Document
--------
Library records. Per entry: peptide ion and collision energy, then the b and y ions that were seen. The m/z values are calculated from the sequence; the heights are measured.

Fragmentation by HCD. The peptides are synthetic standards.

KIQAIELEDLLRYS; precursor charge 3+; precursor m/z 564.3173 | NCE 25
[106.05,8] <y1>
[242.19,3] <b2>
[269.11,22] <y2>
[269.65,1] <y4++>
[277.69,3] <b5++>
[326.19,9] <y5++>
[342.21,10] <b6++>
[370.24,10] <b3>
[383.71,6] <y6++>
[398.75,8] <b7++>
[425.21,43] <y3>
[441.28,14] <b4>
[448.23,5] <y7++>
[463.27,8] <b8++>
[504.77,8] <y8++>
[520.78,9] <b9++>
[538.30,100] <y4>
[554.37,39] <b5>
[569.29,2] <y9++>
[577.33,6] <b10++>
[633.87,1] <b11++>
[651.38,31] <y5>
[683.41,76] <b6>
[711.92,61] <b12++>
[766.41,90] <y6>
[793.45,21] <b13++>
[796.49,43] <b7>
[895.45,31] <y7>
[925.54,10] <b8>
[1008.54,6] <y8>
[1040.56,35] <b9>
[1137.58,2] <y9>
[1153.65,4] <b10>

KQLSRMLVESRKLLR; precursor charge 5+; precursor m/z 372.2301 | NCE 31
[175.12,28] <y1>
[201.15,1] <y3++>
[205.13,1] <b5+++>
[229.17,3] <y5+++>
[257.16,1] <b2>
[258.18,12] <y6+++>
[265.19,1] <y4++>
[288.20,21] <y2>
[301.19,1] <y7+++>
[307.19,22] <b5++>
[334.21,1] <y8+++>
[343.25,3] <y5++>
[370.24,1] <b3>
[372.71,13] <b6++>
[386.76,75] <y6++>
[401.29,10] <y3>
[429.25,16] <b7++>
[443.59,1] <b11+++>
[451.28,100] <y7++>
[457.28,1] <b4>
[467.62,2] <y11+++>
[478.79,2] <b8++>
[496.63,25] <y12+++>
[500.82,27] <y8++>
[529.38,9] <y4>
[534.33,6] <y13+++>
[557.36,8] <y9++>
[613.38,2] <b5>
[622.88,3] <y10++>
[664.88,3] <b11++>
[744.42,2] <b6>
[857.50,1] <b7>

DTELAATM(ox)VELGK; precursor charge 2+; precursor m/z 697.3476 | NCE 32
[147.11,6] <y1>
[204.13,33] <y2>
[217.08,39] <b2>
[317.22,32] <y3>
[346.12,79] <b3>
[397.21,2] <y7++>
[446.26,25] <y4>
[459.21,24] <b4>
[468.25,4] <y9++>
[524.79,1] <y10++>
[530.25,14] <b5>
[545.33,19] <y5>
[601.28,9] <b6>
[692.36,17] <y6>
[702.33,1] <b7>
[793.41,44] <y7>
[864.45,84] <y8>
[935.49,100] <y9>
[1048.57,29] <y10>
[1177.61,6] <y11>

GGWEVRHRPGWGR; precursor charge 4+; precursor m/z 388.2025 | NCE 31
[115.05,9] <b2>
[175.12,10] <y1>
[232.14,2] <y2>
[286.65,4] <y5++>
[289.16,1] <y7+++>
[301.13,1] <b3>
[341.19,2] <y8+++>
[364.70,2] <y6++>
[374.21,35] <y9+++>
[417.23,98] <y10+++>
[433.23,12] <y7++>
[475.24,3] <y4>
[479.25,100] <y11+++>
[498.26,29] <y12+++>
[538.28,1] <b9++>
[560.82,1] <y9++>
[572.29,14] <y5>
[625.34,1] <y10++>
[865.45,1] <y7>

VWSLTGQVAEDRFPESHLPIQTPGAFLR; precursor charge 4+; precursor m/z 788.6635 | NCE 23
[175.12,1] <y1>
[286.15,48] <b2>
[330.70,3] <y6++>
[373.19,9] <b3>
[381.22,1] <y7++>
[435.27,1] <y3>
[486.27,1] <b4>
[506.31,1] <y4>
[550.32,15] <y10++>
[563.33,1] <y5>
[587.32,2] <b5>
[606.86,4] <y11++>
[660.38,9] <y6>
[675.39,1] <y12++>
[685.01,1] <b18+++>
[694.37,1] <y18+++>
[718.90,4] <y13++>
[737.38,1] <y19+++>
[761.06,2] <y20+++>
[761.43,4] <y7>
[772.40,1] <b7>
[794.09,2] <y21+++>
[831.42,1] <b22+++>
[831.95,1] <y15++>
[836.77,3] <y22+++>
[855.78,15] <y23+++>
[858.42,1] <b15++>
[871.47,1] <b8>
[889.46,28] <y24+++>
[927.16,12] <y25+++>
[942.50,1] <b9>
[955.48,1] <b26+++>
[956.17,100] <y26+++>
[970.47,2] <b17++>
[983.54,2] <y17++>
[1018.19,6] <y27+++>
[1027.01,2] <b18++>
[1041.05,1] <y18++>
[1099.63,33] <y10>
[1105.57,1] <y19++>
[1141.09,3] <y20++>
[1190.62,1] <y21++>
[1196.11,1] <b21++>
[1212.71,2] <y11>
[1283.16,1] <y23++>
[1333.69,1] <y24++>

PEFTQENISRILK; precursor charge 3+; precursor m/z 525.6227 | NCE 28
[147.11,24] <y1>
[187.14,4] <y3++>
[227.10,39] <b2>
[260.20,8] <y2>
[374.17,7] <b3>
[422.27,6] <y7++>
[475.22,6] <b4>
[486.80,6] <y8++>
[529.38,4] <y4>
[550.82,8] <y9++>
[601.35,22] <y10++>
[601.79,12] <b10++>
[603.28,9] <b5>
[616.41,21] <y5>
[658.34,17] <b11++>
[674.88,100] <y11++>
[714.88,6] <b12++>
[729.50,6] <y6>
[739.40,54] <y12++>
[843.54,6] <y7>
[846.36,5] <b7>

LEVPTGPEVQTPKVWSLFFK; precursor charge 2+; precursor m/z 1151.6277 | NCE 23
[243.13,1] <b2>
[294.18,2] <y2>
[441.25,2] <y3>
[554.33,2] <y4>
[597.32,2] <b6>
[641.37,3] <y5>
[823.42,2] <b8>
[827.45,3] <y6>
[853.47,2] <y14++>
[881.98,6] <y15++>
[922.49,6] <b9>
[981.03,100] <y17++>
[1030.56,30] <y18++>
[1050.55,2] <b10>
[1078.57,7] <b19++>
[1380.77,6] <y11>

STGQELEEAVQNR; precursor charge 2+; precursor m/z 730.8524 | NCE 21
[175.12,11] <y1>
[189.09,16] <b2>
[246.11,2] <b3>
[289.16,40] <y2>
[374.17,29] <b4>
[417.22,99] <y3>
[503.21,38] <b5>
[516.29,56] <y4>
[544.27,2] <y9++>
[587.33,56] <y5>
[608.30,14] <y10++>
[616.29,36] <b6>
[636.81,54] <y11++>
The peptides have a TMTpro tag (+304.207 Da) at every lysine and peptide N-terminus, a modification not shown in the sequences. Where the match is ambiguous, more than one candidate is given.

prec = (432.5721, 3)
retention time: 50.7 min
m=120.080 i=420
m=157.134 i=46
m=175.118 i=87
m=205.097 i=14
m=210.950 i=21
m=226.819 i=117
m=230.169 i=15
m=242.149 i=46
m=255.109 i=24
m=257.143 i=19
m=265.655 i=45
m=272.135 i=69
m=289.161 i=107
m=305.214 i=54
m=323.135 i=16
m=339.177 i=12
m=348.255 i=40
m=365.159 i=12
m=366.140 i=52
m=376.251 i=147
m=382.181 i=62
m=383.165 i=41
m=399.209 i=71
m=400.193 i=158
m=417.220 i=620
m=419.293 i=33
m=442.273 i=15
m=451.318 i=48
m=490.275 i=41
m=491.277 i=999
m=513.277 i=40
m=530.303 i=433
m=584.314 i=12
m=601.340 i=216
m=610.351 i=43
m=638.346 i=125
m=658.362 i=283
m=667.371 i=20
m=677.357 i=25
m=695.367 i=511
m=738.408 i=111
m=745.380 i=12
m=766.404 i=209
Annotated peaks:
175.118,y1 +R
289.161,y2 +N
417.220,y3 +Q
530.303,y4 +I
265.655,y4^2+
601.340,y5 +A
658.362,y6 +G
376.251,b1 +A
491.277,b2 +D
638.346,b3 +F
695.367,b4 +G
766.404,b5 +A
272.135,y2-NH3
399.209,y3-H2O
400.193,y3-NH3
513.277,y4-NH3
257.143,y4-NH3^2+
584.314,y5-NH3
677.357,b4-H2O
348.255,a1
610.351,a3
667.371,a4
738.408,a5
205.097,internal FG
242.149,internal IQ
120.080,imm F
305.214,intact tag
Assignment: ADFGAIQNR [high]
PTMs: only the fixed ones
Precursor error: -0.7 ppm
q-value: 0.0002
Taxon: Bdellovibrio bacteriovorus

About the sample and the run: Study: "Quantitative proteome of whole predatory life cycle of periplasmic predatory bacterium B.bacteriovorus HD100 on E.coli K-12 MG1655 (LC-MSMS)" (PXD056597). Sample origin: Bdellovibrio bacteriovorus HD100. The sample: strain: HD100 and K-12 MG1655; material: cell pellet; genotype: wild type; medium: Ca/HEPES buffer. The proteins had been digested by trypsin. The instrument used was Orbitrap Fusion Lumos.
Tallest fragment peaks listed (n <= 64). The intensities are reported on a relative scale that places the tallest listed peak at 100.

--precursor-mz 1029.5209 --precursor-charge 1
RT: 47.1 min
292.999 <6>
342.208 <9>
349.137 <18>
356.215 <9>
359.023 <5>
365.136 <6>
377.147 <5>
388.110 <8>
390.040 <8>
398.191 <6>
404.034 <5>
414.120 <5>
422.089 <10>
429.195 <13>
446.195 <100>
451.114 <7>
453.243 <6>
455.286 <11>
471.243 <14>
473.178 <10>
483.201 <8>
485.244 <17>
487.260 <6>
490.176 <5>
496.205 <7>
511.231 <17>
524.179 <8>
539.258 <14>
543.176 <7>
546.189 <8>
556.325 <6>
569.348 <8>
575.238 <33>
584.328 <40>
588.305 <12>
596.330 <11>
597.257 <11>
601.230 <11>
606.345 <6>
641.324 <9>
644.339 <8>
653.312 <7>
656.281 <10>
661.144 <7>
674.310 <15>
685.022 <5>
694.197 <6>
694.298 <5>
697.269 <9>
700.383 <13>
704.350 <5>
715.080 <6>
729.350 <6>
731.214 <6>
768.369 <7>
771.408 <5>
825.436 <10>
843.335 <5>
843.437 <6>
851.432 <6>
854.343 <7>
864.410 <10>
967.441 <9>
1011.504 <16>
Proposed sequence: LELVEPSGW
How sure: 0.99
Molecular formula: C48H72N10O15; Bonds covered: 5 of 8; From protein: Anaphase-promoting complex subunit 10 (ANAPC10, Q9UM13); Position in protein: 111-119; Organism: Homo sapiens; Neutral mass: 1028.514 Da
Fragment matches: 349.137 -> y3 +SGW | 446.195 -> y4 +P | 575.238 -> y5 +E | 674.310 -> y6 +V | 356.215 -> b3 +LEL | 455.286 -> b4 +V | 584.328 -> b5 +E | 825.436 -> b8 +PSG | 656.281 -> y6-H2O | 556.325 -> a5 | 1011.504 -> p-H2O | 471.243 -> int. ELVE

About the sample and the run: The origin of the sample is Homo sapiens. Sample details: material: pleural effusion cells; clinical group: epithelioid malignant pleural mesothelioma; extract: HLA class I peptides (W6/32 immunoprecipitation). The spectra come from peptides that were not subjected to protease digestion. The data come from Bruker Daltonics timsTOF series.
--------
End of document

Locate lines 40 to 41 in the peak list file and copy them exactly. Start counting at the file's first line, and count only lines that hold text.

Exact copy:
[205.13,1] <b5+++>
[229.17,3] <y5+++>